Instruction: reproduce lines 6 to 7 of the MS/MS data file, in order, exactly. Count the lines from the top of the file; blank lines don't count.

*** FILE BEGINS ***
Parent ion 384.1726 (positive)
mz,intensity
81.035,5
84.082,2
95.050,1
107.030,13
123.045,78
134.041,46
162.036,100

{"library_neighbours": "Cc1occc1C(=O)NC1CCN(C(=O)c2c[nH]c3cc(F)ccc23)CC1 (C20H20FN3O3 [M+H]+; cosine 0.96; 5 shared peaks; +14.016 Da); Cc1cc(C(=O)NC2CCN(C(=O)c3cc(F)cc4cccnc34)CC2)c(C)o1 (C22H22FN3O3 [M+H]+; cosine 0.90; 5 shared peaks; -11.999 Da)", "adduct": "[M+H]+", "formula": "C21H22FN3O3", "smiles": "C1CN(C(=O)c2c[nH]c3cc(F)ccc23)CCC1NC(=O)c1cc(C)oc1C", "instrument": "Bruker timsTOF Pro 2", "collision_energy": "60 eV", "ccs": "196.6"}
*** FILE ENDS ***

107.030,13
123.045,78